Throughout the lifetime of oil producing wells, a common problem encountered is excessive gas and/or water production. High producing gas-oil or water-oil ratio is normally responsible for both rapid productivity decline, and increase in operating costs caused by gas or water processing. The result is often a premature shut-in of wells because production has become uneconomical. Foamed gels have been used as selective barriers to counteract disproportionate gas-oil and/or water-oil ratios in oil production. However, knowledge of the effects of critical parameters such as wettability of the porous medium and pore geometry on foamed gel-blockage performance remains incomplete.
In this work micro-scale experiments, which involve the microscopic observation of flowing and trapped foamed gel in etched-glass micromodels were performed. The purpose of the research work is to provide new insights into the sensitivity of foamed gel blockage to porous media wettability and pore geometry.
The experimental results indicated that foamed gels present higher blocking efficiency in oil-wet systems than in water-wet systems. Under experimental conditions, foamed gels exhibit higher blocking efficiency at lower pore body to pore throat aspect ratios. The plugging treatment exhibits stability after subsequent steps of gas and brine injection. Ultimately, the combination of foam and gel has both technical and economic advantages that make foamed gels superior mobility control agents.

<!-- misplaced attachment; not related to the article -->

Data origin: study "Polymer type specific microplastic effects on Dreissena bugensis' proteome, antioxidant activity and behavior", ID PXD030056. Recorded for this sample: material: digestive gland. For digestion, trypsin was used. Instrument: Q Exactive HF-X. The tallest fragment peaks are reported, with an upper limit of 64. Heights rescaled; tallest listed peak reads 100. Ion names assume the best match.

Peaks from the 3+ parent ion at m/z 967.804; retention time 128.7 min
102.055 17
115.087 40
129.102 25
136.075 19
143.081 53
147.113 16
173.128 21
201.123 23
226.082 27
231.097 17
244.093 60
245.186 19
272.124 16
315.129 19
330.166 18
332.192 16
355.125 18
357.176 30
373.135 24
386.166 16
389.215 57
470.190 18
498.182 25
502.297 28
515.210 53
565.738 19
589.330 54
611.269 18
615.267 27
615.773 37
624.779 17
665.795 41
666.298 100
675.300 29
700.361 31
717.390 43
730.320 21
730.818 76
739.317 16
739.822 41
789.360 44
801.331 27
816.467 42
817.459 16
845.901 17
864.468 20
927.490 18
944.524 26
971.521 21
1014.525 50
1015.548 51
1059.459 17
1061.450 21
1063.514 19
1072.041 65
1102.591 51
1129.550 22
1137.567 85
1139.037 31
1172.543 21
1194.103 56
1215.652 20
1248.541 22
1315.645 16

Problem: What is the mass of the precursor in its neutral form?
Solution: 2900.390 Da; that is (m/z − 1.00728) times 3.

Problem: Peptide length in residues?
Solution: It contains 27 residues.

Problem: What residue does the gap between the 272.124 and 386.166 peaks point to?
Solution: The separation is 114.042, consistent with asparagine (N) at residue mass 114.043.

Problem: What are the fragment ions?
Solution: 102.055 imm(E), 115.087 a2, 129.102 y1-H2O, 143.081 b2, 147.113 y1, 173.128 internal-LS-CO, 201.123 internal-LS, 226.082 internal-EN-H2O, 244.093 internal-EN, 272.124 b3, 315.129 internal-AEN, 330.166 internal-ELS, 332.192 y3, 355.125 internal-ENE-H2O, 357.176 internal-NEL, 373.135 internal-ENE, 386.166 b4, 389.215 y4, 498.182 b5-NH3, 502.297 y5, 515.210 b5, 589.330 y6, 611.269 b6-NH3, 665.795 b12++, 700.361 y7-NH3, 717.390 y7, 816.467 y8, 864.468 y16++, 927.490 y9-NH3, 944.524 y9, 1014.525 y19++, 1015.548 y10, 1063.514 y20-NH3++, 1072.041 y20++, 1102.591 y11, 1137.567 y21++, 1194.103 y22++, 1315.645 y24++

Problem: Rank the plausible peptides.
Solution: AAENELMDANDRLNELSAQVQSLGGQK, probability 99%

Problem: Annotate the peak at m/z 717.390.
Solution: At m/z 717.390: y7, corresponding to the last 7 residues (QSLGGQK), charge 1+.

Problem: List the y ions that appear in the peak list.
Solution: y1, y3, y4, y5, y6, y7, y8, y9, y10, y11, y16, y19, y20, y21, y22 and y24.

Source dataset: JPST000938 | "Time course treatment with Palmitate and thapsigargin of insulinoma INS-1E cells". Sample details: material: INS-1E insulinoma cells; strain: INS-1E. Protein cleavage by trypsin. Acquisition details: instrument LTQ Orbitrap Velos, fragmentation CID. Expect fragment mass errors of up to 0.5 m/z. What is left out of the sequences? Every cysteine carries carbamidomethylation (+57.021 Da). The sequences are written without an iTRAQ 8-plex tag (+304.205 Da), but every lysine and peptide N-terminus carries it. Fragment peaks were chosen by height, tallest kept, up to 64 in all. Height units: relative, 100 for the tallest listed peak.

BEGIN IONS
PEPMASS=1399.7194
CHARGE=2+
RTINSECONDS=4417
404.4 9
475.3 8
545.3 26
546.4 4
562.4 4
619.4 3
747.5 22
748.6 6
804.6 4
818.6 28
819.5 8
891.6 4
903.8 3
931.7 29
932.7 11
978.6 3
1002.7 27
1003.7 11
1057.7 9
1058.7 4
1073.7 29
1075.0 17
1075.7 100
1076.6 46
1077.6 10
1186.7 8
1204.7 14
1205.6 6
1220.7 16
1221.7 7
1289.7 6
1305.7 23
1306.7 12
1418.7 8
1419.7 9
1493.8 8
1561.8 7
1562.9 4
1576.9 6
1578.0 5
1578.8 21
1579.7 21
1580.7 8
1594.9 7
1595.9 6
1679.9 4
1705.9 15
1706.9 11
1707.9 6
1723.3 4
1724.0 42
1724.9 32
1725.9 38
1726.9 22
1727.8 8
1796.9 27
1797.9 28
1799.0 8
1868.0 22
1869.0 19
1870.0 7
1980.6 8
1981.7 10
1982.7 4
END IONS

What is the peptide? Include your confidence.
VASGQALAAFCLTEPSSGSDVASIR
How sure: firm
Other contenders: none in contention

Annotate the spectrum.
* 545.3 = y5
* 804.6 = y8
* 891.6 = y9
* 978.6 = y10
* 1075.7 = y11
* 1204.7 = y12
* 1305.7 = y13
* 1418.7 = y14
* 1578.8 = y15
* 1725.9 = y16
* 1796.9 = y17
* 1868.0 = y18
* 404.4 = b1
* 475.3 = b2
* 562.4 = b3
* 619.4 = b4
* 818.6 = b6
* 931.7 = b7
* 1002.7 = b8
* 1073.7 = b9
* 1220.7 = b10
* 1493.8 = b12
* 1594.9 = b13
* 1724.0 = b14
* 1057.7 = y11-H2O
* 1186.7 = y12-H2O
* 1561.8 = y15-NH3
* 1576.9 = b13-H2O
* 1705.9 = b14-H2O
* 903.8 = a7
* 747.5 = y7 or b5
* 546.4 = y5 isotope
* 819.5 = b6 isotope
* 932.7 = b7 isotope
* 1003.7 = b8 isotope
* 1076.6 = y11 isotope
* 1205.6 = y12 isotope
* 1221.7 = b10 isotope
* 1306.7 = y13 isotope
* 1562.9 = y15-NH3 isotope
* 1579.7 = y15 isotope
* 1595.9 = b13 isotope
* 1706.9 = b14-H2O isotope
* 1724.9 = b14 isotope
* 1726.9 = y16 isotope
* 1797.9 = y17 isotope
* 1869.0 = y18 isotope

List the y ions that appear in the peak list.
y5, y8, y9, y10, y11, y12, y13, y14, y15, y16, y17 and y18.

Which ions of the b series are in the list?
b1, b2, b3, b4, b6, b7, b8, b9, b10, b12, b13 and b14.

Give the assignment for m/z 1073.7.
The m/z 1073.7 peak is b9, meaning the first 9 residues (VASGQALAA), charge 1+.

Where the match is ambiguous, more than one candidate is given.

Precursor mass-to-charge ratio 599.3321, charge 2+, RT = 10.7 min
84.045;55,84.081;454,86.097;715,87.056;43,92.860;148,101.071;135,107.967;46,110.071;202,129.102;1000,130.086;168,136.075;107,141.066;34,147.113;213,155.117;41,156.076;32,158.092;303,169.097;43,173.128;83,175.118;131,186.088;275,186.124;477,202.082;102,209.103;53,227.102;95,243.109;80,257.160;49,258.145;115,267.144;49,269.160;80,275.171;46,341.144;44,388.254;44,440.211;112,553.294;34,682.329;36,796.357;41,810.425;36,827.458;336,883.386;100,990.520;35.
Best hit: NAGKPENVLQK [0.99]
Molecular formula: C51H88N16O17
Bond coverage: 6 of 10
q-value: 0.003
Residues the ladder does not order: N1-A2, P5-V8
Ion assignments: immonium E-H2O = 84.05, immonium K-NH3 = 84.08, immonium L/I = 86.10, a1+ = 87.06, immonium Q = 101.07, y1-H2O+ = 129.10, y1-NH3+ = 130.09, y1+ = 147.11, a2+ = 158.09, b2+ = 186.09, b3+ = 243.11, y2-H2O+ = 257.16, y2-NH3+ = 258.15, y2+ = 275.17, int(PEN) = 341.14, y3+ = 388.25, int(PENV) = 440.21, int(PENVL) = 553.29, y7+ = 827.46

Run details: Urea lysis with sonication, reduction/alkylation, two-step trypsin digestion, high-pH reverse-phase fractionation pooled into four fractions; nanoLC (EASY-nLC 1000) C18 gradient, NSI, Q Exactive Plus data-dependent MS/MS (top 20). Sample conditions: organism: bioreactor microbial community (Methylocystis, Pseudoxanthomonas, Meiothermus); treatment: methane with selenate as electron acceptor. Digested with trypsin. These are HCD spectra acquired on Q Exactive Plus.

In porous media foam is a gas (or immiscible liquid) dispersed in a second interconnected liquid partially comprised of thin, surfactant-stabilized films called lamellae1. The surfactant used to impart stability to the mixture concentrates at the gas-liquid interface, to reduce interfacial tension and form stable lamellae. Foams are structured two-phase fluids that are compressible in nature2. In Fig. 1 a schematic representation of a two-dimensional slice of a general foam system is given. The general foam structure is contained on the bottom by the bulk liquid and on the upper side by a second bulk phase, in this case gas. The gas phase is separated from the thin liquid-film by a two-dimensional interface or lamella, which is defined as the region that encompasses the thin film, the two interfaces on either side of the thin film and part of the junction to other lamellae. The connection of three lamellae, at an angle of 120°, is referred to as the plateau border3.